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Chicago Wrongful Death Law Blog

Giving Illinois's elderly the care they deserve

Residents of Chicago have been as much witnesses of a trend as residents in other American cities. Elderly people who continue to live dignified lives are suddenly left incapacitated or injured without anyone being aware of it as a possibly fatal duration of time. Consequently, many people choose the relative luxury of a nursing home where their loved ones are provided with all of the necessary care, including medical care.

Often, such hospices, or homes, combine the features of a residence with those of a hospital. In that case, the occupant is not only provided with continual care but also the requisite medical facilities. In many cases, this may continue for the remainder of the person's life and can often be the difference between a continually sad existence and a dignified passing.

How is a defective product complaint filed against a seller?

Residents of Illinois will agree that purchasing any product has never been easier. A consumer can walk into a store or make a purchase by phone or online through the manufacturers' or retail seller's website. However, purchasing via phone or the Internet increases the chances of receiving a defective product.

Once a consumer realizes that a purchased product is defective, the first step is to notify the seller. The consumer can call or email customer service to arrange for an exchange or refund. The person can also report the issue to the company's consumer affairs division, which oversees such complaints. The contact information is usually available on the warranty, product label or other documents provided upon purchase.

Two workers killed in Illinois plant explosion

According to the law in Illinois, every employer should ensure that the workplace is free from all known dangers. The employer should train employees on proper safety procedures and also warn them of the possible dangers at work. However, an Illinois construction site injury or accidents resulting from dangerous tools or falls from heights can still occur. Recently, two men were killed and another was injured at an Illinois recycling company.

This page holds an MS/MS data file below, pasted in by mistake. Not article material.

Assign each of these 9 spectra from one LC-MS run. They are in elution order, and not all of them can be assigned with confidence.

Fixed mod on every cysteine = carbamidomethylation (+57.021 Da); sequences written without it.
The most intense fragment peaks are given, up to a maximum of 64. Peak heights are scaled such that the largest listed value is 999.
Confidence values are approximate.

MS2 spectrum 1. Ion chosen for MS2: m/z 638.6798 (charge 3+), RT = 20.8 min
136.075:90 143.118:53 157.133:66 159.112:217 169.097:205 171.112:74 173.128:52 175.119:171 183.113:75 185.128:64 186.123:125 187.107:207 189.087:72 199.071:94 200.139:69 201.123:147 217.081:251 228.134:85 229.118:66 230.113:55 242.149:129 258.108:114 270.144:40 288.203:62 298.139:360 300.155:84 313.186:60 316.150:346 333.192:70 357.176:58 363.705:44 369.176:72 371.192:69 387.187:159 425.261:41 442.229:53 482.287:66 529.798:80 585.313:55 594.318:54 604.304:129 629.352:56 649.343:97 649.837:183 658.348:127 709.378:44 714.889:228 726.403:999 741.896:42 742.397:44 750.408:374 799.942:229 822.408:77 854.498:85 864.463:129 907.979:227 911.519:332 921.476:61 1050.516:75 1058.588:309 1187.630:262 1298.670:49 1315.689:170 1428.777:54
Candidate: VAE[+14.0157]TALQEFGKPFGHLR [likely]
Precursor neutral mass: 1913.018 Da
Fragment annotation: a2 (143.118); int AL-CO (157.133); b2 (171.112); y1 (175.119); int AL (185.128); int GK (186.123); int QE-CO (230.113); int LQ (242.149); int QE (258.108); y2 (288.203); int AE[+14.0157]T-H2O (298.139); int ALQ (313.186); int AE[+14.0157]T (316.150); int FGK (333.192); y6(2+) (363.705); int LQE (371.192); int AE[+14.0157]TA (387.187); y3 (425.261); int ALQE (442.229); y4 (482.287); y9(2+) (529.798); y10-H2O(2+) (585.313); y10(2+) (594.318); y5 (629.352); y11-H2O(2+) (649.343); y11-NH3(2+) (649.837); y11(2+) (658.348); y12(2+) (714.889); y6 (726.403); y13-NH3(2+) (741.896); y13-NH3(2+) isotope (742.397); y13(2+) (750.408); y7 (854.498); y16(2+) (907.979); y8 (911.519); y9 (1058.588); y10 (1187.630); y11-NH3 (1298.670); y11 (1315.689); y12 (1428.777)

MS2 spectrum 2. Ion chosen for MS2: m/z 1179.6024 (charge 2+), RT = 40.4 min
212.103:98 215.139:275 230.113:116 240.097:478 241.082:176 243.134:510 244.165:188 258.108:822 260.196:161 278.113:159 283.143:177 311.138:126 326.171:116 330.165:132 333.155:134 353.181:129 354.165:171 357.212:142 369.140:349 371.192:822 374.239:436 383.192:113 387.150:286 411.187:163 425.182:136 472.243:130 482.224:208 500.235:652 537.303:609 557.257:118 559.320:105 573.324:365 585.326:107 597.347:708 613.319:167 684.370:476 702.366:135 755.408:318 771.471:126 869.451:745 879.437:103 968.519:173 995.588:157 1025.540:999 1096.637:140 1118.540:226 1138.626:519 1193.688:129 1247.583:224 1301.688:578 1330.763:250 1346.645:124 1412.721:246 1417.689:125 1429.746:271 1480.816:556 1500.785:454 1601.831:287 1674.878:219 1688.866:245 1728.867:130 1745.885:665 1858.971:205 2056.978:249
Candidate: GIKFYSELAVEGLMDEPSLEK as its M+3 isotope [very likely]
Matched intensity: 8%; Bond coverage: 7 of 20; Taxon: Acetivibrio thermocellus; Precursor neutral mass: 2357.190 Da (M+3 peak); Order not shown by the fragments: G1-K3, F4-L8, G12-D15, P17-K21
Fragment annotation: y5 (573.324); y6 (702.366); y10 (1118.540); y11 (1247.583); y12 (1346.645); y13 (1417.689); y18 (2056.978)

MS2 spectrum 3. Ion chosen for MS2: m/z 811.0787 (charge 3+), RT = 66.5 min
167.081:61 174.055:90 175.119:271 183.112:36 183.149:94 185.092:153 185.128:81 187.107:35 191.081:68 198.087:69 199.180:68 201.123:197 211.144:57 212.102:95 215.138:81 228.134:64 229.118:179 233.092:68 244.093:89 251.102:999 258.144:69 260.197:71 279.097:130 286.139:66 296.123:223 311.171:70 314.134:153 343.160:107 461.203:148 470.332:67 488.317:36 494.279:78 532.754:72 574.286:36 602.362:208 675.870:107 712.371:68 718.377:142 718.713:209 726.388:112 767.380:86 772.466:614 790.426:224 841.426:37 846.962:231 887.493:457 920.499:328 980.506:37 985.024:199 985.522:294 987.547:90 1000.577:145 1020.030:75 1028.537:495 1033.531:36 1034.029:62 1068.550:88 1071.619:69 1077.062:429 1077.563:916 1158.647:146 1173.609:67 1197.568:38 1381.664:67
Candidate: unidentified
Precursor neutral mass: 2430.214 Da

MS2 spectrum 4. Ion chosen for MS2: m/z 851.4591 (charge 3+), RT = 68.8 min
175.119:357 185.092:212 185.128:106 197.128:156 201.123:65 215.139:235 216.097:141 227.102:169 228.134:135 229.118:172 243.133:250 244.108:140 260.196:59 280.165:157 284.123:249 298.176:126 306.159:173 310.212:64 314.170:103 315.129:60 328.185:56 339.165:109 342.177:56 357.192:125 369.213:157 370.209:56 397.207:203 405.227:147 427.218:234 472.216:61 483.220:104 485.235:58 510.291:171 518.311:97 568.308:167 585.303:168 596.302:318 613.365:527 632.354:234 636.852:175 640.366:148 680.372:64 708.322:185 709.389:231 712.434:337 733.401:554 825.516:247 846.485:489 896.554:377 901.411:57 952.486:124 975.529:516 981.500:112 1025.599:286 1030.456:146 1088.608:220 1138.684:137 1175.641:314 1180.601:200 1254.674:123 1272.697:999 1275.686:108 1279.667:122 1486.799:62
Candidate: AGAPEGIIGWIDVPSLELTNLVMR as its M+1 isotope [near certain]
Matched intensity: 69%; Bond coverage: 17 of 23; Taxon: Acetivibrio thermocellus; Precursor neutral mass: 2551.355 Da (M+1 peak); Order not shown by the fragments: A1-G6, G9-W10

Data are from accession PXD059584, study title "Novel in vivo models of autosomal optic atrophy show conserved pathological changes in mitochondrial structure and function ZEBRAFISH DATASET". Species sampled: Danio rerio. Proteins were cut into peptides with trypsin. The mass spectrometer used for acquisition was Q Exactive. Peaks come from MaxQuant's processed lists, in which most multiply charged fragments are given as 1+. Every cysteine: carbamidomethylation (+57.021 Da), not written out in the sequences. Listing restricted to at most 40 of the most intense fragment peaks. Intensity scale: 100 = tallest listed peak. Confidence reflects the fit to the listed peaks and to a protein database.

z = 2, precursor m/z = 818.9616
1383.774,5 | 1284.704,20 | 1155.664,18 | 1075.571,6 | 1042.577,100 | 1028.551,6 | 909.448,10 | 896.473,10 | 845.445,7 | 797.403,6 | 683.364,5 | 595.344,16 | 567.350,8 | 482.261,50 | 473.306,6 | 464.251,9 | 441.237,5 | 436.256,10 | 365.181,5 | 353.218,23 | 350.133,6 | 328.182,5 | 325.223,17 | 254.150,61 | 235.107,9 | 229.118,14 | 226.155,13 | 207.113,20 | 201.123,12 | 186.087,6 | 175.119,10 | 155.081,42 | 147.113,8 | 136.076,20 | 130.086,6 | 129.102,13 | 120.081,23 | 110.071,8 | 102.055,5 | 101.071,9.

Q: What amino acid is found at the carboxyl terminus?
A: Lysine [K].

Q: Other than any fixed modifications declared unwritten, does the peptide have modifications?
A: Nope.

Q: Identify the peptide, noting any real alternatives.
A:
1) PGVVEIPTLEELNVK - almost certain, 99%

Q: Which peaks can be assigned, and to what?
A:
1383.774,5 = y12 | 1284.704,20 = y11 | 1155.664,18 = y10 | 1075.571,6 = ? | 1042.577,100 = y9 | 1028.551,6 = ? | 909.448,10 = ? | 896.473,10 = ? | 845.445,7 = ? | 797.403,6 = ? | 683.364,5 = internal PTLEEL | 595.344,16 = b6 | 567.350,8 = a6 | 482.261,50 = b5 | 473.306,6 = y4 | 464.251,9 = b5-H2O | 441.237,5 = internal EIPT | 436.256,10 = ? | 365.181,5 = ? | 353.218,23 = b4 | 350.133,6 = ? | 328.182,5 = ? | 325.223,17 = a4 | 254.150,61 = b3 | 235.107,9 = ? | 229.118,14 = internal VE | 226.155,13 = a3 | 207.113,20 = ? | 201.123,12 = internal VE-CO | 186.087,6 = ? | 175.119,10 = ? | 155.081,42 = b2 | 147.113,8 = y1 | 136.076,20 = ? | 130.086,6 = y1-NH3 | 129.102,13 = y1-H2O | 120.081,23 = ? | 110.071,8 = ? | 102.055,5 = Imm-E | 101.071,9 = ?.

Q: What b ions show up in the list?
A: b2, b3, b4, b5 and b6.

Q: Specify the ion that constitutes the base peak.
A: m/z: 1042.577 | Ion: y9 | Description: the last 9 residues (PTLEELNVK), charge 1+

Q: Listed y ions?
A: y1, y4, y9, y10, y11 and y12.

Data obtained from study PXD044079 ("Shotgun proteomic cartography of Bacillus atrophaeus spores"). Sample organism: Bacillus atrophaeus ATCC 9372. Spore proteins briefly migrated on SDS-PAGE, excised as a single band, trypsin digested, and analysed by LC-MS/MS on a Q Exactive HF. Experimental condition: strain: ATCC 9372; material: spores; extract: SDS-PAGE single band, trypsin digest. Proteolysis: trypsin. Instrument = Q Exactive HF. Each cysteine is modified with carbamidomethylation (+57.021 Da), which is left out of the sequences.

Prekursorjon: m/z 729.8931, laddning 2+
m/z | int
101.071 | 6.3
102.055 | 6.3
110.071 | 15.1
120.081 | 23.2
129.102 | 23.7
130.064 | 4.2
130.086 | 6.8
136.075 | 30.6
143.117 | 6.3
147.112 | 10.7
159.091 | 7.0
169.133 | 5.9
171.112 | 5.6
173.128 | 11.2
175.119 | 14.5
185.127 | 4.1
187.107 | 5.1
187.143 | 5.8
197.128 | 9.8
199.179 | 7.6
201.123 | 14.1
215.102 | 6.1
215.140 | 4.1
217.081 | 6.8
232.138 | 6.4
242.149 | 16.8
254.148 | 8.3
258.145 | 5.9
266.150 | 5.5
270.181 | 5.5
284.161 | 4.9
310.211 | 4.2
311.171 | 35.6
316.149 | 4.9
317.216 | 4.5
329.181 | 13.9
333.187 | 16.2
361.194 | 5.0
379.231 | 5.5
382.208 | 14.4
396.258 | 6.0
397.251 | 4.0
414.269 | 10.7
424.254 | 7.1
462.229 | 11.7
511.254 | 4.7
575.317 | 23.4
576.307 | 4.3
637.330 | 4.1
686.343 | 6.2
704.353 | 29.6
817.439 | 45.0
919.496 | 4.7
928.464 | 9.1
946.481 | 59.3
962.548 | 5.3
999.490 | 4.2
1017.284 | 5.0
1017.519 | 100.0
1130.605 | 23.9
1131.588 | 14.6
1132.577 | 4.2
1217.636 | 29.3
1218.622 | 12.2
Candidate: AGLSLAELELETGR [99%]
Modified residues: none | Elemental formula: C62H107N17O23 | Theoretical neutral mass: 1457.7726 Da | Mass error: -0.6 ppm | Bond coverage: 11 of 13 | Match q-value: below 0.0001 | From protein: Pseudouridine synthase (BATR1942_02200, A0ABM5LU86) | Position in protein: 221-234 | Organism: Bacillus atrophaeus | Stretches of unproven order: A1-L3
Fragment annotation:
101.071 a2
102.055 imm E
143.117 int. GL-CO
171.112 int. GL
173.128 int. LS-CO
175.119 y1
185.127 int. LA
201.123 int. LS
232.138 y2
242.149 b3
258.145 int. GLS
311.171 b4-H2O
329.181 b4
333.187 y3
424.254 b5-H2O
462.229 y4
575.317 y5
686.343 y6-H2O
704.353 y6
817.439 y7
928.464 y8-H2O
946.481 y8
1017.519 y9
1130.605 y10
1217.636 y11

According to sources, the recycling company recycles many items for industrial contractors, including military shells. Last month, a mortar shell went off during the recycling process. The police chief and fire department of Granite City were informed of this explosion in the early morning hours. However, they were not able to immediately respond to the incident due to safety concerns. Two workers were killed in the incident, while a third worker was sent to a St. Louis hospital.

Safety and adherence to laws important during boating

Many people from Illinois enjoy outdoor recreational activities. Hiking, biking, waterskiing and boating are some of the most preferred outdoor activities. However, while doing such fun and active activities, there is also a likelihood of accidents. Safety information, training and laws have been created and are mandated to help reduce accidents.

Boating is one such activity where an accident can prove to be fatal. The Illinois Department of Natural Resources Marine Unit and the United States Coast Guard work together to prevent boating accidents. They ensure that the laws are followed by the boaters, confirm that watercrafts are inspected and respond to boating accidents.

Is there any time limit on filing a medical malpractice case?

Many people, including residents of Illinois, go to the hospital, even when they have a minor injury or a high fever. In some cases, however, the visit may cause additional injuries due to medical negligence or some other type of medical malpractice.

After some time, the person may determine that something went wrong during the medical procedure and that the recovery may take a long time or even that full recovery may not be possible. Sometimes, the wrong medical procedure also may result in death of the patient. Also, in certain cases, the health of the person may continue to deteriorate. While there may be many possible reasons to consider filing a medical malpractice claim, it is important to understand that Illinois law imposes a time limit on the filing of a medical malpractice lawsuit.

How are nursing homes inspected and regulated in Illinois?